Education Supply Gap Analysis

Report
RESEARCHING
REGIONAL
WORKFORCE GAPS
An overview and sample of the micro- and
macro-level uses of demand-driven talent
development
ABOUT EMSI
• EMSI provides employment data and economic analysis via
web tools and customized consulting projects and reports.
• We’ve produced more than 1,000 comprehensive impact
analyses for colleges and universities.
• Analyst, our labor market research tool, is used by more than
3,500 professionals in higher education, workforce, economic
development and the private sector.
• Career Coach, our career guidance tool, has been implemented
by many colleges, universities, and workforce boards to help
jobseekers and students.
WHAT IS A REGIONAL EDUCATION
SUPPLY GAP ANALYSIS?
Education supply gap analyses assess the current postsecondary
education talent supply based on education program
completion, which is then compared to the demand for
occupations that align to postsecondary programs.
WHY USE A REGIONAL EDUCATION
SUPPLY GAP ANALYSIS?
Supply gap analyses can be used by various stakeholders for
different purposes. For example:
1. Community Colleges and Universities may conduct a gap
analysis to determine if programs are aligned to community
and industry needs
2. Workforce Boards may use gap analyses to evaluate regional
talent development across multiple institutions and seek to
better align workforce development programs
3. State Departments of Education and/or Labor may use gap
analyses for long-term planning, assessment, and targeting
of talent development to support specific initiatives
INSIGHTS ON OVERSUPPLY AND
UNDERSUPPLY
Oversupply (aka Surplus): may lead to higher attrition rates (i.e.,
brain drain). The region is educating a workforce that is leaving
after program completion because of a lack of job opportunities.
Undersupply (aka Gap): may lead to missed opportunities for
economic growth and put stress on local businesses to find the
necessary talent elsewhere.
POTENTIAL POLICY OPTIONS
Oversupply:
1. Education institutions can scale back potentially costly
programs, due to excess workforce supply;
2. Economic developers and business developers have the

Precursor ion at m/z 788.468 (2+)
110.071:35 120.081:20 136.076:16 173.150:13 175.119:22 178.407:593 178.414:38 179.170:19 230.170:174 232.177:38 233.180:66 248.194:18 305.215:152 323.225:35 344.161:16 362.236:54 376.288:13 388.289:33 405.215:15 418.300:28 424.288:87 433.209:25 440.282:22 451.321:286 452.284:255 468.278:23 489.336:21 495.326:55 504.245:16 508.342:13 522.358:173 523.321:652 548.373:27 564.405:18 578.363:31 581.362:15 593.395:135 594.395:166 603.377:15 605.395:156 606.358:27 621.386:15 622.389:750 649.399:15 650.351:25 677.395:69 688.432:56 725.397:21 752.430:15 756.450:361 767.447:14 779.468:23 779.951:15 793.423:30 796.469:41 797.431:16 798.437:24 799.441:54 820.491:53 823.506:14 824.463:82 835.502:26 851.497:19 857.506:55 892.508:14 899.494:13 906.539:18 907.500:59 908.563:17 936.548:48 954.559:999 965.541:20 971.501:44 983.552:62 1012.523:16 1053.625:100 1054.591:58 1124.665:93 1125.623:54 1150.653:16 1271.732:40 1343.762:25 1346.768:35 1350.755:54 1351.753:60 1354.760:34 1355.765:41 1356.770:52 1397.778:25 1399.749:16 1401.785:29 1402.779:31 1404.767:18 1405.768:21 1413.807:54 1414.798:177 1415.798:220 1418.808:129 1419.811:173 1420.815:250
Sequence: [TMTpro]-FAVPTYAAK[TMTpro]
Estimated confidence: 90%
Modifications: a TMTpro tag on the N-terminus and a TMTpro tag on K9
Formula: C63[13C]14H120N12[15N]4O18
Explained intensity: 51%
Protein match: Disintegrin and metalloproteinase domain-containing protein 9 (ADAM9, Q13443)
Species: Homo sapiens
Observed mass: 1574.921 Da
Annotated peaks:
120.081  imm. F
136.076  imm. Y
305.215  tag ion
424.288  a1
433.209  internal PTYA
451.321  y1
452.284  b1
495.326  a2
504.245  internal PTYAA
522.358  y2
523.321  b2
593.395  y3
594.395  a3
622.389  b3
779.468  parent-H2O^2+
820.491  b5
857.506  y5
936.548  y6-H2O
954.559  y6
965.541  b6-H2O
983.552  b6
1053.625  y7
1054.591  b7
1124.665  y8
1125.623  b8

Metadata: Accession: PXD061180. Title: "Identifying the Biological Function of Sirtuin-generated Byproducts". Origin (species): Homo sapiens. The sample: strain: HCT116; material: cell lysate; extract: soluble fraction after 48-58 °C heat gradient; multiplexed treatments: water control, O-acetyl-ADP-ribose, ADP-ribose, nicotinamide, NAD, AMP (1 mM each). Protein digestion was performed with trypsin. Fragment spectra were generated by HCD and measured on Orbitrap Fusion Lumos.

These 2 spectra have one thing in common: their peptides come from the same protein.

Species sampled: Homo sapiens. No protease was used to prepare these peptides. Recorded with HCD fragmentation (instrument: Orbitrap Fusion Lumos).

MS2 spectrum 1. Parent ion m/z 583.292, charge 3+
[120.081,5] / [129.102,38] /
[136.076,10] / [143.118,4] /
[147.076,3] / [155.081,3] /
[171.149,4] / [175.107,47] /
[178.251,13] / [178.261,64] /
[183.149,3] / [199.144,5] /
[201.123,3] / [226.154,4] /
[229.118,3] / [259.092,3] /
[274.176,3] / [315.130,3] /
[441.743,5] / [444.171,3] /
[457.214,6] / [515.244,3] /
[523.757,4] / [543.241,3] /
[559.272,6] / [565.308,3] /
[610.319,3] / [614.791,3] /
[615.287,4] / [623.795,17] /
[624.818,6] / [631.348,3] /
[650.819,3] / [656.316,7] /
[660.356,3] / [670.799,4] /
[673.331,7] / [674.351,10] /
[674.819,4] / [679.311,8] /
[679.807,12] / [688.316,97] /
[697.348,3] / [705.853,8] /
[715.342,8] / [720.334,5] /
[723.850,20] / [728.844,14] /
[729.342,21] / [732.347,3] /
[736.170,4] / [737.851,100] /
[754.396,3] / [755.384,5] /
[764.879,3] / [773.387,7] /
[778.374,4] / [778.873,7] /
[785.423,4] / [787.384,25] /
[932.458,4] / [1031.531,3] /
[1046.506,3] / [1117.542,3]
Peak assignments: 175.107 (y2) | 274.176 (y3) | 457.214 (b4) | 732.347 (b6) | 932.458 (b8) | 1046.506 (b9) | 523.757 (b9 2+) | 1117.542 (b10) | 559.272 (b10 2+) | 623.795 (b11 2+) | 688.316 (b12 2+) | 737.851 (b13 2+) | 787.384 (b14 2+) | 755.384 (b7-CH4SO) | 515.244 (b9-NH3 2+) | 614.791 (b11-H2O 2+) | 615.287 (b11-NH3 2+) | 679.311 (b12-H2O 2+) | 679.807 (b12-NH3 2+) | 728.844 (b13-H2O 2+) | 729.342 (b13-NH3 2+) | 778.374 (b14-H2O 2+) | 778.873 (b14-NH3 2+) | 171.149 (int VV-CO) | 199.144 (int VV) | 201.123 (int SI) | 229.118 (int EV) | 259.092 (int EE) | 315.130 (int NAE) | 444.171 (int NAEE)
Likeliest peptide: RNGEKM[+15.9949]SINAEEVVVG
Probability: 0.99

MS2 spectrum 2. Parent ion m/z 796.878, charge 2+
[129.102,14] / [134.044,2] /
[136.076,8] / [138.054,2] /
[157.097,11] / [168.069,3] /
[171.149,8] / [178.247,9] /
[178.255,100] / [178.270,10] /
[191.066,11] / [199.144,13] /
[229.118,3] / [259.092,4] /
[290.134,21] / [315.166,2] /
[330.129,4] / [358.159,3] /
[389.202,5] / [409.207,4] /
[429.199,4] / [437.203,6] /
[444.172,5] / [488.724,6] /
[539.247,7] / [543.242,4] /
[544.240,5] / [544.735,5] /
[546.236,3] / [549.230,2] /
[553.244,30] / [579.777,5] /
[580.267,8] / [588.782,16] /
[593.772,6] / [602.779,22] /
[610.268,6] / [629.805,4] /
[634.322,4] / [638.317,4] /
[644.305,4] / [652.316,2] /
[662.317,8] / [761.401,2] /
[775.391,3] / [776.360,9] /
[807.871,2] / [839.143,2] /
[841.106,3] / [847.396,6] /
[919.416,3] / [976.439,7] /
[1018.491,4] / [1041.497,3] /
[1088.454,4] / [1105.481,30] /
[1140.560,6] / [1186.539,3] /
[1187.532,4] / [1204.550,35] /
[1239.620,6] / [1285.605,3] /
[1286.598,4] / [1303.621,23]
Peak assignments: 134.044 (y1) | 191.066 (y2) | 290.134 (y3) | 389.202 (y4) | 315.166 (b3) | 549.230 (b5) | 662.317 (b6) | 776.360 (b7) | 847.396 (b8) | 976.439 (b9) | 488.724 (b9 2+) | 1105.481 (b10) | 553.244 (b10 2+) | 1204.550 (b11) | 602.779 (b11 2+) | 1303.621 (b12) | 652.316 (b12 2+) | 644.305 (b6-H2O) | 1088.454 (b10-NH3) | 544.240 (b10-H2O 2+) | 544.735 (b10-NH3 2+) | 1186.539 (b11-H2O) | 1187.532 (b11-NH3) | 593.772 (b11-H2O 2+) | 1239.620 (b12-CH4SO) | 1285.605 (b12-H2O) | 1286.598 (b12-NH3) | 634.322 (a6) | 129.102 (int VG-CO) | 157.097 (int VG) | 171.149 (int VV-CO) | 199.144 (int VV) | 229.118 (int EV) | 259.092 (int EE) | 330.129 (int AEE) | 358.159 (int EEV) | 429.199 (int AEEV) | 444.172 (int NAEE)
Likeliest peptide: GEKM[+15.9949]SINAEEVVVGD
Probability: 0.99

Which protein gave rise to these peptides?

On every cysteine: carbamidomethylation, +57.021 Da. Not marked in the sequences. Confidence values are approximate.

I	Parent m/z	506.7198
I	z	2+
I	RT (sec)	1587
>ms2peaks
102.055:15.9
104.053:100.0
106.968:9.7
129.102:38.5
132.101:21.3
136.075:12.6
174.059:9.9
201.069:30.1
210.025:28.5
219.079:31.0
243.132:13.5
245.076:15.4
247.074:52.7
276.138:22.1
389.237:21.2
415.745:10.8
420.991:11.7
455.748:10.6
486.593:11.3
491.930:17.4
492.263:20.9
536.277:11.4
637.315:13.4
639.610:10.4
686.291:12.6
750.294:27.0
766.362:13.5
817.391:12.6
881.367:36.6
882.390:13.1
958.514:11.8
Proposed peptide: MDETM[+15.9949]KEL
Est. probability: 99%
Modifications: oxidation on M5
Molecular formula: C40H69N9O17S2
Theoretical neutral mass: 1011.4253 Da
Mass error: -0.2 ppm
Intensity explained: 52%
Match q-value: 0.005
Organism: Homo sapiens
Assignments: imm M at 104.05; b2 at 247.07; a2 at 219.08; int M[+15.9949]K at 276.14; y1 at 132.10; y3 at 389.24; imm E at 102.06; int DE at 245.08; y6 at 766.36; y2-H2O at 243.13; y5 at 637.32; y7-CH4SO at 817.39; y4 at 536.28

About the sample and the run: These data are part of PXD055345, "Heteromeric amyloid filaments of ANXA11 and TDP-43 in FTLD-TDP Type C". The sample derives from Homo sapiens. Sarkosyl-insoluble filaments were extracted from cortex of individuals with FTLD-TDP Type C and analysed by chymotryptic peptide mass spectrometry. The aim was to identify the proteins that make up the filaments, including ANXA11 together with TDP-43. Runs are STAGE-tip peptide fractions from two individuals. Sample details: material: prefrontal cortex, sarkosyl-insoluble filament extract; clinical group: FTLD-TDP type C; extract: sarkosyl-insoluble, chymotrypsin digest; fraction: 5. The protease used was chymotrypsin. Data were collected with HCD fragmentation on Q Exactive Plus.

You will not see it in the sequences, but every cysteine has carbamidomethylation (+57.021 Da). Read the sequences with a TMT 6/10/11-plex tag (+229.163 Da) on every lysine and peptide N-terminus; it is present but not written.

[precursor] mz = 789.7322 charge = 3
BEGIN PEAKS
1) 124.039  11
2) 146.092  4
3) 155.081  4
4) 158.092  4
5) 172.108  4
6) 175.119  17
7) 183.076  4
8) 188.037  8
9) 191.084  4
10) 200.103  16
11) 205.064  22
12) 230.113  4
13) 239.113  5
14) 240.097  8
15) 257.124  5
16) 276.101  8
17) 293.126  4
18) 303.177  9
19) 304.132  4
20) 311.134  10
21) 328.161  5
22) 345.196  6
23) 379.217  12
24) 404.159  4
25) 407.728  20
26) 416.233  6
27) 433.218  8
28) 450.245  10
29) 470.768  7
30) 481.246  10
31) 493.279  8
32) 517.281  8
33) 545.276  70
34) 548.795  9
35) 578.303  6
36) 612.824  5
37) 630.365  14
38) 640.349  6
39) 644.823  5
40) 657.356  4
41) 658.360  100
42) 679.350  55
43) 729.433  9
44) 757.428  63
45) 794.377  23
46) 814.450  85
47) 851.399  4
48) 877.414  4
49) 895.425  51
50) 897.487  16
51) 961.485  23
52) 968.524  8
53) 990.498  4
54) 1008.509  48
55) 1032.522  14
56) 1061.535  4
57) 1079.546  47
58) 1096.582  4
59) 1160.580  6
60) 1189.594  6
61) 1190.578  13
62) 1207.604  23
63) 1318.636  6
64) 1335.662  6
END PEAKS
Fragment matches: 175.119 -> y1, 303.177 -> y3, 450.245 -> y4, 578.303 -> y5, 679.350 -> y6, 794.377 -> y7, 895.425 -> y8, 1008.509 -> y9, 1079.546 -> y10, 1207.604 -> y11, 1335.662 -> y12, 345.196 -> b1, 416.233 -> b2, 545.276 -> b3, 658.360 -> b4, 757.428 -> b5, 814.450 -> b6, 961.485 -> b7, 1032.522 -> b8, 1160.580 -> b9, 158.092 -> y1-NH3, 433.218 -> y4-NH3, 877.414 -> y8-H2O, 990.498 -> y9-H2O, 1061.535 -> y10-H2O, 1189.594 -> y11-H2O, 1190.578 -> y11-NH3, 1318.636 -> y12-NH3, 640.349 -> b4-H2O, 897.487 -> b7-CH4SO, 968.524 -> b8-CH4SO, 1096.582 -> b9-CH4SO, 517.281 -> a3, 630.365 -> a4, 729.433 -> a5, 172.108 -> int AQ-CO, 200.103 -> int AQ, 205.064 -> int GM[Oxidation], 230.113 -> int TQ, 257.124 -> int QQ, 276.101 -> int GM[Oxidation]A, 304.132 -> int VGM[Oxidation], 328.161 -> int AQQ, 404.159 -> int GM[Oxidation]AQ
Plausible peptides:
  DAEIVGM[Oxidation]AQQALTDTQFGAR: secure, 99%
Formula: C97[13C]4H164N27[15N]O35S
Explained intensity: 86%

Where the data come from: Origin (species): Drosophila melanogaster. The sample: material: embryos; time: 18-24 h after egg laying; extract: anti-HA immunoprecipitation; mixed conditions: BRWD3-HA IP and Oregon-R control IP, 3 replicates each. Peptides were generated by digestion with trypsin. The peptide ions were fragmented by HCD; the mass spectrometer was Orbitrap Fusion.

opportunity to court businesses employing the types of
occupations found in the oversupply of program
completers.
POTENTIAL POLICY OPTIONS
Undersupply:
1. Education institutions can develop/market programs to
increase enrollment in the desired programs/degrees;
2. When working with dislocated workers, workforce boards
can target programs that align with “in-demand”
occupations.
STEPS TO COMPLETE AN ANALYSIS
Define
Region
Select Target
Occupations
SOC-to-CIP
Crosswalk
Collect
Occupation
Data
Education
Completion
• Determine geographic boundaries for region
• Determine education institutions to measure within region
• In-demand occupation
• Occupations corresponding to postsecondary ed/training
• Occupations aligning to specific initiatives (e.g., STEM)
• Map occupations to education programs
• For reference, see: www.xwalkcenter.org
• Determine annual occupation demand (e.g., new and replacement jobs), or
• Measure demand through some other format (e.g., historical/current job postings)
• Collect education completion data
• Compare to occupation demand
SAMPLE OUTPUT:
COLLEGE OF WESTERN IDAHO
High Demand Programs
CIP
Title
52.0408
General Office Occupations and Clerical
Services
custom1
Marketing Management
49.0205
52.0401
52.1701
15.1202
Truck and Bus Driver/Commercial Vehicle
Operation
Administrative Assistant and Secretarial
Science, General
Insurance
Computer Technology/Computer Systems
Technology
2008
Grads
2009
Jobs
09-'19
Change
%
Change
Annual
Openings
Median
Hourly
Wage ($)
Gap/
Surplus
$13.58
(674)
$18.64
(454)
3
15,999
2,790
17%
677
14
12,185
1,971
16%
468
17
9,872
1,628
16%
329
$13.59
(312)
0
5,887
1,197
20%
213
$14.81
(213)
0
3,365
1,020
30%
169
$19.88
(169)
7
2,585
518
20%
128
$18.63
(121)
Low Demand Programs
51.1613
Licensed Practical/Vocational Nurse Training
(LPN, LVN, Cert, Dipl, AAS)
136
1,218
387
32%
72
$19.38
64
51.0601
Dental Assisting/Assistant
203
881
439
50%
59
$14.44
144
[1]This
program did not have any approximate match among all CIP codes. EMSI created a custom program name and CIP code match.
Sports Management
Journalism
Secondary Education (Science)
Creative Writing
Professional Writing
Business Administration Management
Information Systems
Human Resources
Early Childhood Education
Business Administration
Accounting
SAMPLE OUTPUT: MULTI-STATE
(OH, PA, NY) TARGET PROGRAM
ASSESSMENT
6,000
Average Annual Openings
5,000
Average Annual Graduates and Completers
4,000
3,000
2,000
1,000
0
SAMPLE OUTPUT: NATIONAL ENERGY WORKFORCE
OTHER METHODS
• Stay tuned! EMSI is experimenting with other ways to
measure skill gaps:
• Growth of jobs and wages over time
• Growth of KSAs over time
• Considering job switchers and unemployed workers
• Potential for shifting low-demand workers into high-demand
positions
FOR MORE INFORMATION
Please refer to EMSI’s white paper:
http://www.economicmodeling.com/2011/06/28/addressingregional-skill-gaps/
QUESTIONS
If you would like further information or assistance in developing
your own Education Supply Gap Analysis, please contact:
Josh Wright
[email protected]

similar documents